The Five Elements
The Five Elements describe the qualities and movement of energy in nature and living beings. Furthermore, they represent the basic ingredients necessary for all physiological processes. The Five Elements teach us of the spirit of nature and help direct a practitioner in diagnosis and treatment planning.
Each organ system is a manifestation of one of the five Elements. When an organ system goes out of balance or is in distress, it displays observable warning signs, according to its Element, in facial color, body odor, vocal quality and emotion. These signals indicate to a Classical Five-Element Acupuncturist which organ system needs primary attention and treatment.
(Heart, Pericardium/Circulation, Small Intestine, Temperature)
Fire is epitomized by Summer, the most expansive phase of Nature's cyclic flow, a time when potentials are realized, life matures and activities are at their peak. Fire brings all things to fruition - the heat and warmth of this element regulate the transformative power necessary for all physiological processes. Circulatory, digestion, hormone, and cardiac functions are related to the organ systems of Fire. This element helps express emotional warmth, love, humor, spontaneity, compassion, joy, humanity, fellowship, equality, passion and intimacy. Fire helps with learning, reason, and insight, and at a deep level the Fire element supports our capacity to feel warmly connected to all beings.
The Earth element embodies the harvest, a time for enjoying the fruits of our labors. Ultimately, the Earth is the foundation, center and provider of all nourishment; physically, the Earth element is responsible for the digestion and distribution of food and drink. This Element also helps the processing and transfer of information and ideas. The nature of this element is motherly, supporting, sustaining, and embracing unconditionally. The Earth element fosters our ability to appropriately care for oneself and others, encouraging stability, security, understanding, contentment, satisfaction, and abundance.
The crisp, cool air and decaying leaves of autumn characterize the Metal Element. Metal exemplifies quality, purity, precision, brilliance and richness. In nature, the Metal element is differentiated in the air, stones, metals and trace minerals which enrich the soil. This element regulates the respiratory system and the process of elimination, enabling us to breathe and dispose of waste and toxins. On a non-physical level, problems with these organs strengthens negativity, pride, vanity, arrogance and impure ideas which can contaminate the mind. The emotion associated with Metal is grief, which is felt when we lose something that we value. Nevertheless, a timely letting go of the old is necessary for new energy, inspiration, and quality to enter. Metal commands honor, virtue, respect and helps us know and appreciate our divine, radiant nature.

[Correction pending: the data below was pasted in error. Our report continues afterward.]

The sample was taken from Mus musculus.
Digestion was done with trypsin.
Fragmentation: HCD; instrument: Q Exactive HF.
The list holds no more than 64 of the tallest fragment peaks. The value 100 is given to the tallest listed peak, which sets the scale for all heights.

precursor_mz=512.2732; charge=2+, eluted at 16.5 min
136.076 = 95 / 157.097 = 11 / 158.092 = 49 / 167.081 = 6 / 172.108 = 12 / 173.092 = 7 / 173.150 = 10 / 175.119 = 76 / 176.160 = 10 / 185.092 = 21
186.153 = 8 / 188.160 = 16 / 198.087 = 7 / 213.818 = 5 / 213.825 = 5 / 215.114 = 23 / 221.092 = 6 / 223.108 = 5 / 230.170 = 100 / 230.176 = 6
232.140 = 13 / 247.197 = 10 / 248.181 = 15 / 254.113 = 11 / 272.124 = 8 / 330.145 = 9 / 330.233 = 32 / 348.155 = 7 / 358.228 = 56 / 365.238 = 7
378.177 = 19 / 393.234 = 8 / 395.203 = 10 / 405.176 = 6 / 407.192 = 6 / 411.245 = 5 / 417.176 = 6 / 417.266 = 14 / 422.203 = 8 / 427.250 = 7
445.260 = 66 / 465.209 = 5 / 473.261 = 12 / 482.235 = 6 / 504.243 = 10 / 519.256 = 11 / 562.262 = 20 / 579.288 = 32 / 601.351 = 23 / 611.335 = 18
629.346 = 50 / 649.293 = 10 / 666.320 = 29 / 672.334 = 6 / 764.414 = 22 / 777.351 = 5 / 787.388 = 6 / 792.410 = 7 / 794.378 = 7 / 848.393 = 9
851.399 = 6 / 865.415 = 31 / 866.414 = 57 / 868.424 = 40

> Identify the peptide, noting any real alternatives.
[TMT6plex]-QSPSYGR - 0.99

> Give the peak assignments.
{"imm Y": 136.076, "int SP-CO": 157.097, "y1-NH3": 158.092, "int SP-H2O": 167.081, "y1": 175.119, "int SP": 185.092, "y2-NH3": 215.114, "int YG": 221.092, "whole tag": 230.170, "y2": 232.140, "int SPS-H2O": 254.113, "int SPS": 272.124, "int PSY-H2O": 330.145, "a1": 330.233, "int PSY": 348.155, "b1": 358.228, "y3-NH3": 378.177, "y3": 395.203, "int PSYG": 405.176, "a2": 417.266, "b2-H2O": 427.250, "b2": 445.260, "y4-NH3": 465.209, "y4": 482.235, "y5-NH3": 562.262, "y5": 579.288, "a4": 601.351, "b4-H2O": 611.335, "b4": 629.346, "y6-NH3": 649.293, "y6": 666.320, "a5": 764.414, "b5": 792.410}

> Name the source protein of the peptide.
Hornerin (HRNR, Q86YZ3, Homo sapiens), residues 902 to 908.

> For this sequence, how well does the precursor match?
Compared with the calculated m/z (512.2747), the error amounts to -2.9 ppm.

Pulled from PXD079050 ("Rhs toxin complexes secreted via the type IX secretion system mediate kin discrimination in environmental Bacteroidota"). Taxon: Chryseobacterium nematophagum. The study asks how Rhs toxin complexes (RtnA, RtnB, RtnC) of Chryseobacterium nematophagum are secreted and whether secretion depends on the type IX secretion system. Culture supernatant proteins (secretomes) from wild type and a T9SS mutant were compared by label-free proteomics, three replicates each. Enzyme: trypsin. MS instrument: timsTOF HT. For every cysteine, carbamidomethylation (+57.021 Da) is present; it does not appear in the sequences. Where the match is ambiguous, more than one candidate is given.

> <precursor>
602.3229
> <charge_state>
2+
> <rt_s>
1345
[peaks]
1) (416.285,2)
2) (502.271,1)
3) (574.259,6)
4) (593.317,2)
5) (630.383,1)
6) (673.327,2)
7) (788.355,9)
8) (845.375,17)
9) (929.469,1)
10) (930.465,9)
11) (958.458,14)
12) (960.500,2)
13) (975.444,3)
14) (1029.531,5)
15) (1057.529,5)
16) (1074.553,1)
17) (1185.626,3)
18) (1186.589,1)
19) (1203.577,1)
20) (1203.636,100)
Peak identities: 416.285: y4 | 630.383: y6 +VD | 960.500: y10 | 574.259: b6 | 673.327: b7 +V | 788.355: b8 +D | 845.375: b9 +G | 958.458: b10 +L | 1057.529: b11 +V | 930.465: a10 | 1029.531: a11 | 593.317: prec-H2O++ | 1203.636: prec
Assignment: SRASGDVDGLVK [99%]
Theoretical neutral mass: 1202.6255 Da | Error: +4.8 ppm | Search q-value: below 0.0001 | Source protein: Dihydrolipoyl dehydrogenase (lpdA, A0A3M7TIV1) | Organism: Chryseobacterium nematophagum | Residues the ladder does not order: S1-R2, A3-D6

Water is characterized by the rest, inactivity and contraction reflected in winter. The ability to endure this season depends on the stores and reserves that have been carefully set aside from our previous harvest. The Water element governs the urinary and nervous system and all aspects of the distribution and storage of water; it supplies fluidity, cleansing and rejuvenation. Associated with the one's energetic reserves, power and innate potential of our genetic inheritance, Water helps gather and focus our ambition, drive and willpower. A shortage or misuse of reserves can trigger feelings of fear, anxiety, and panic. When the Water element is strong, one tends to wisely and moderately use one's resources, without being stuck and frozen. Water helps bring reassurance and allays fear from overwhelming our wisdom and inner calm.
Spring arrives with a burst of life, demonstrating birth, re-awakening, growth, creativity, enthusiasm and upward, forward and forceful movement. The Wood element, like a plant, organizes the other four elements into a living being - planning, coordinating, and directing the seamless operation of all physiological processes. The Wood element relates to the functions of the liver and gallbladiver. Wood promotes a vision of our goals and a blueprint for achieving our purpose. When the energy of Wood is blocked, anger and frustration tend to arise. Acceptance, surrender, forgiveness and kindness allow for flexible and sound decisions as well as well directed self-assertion. This advances growth beyond the obstacles we confront.
"The five Elements. . . are the foundation and spirit of all Nature around us. . . [they] are alive both around us and in us; they describe the movement of all life and all energy and embody all the qualities which we encounter in Nature."
Cycle of the Five Elements
©2010 Daniel Axelrod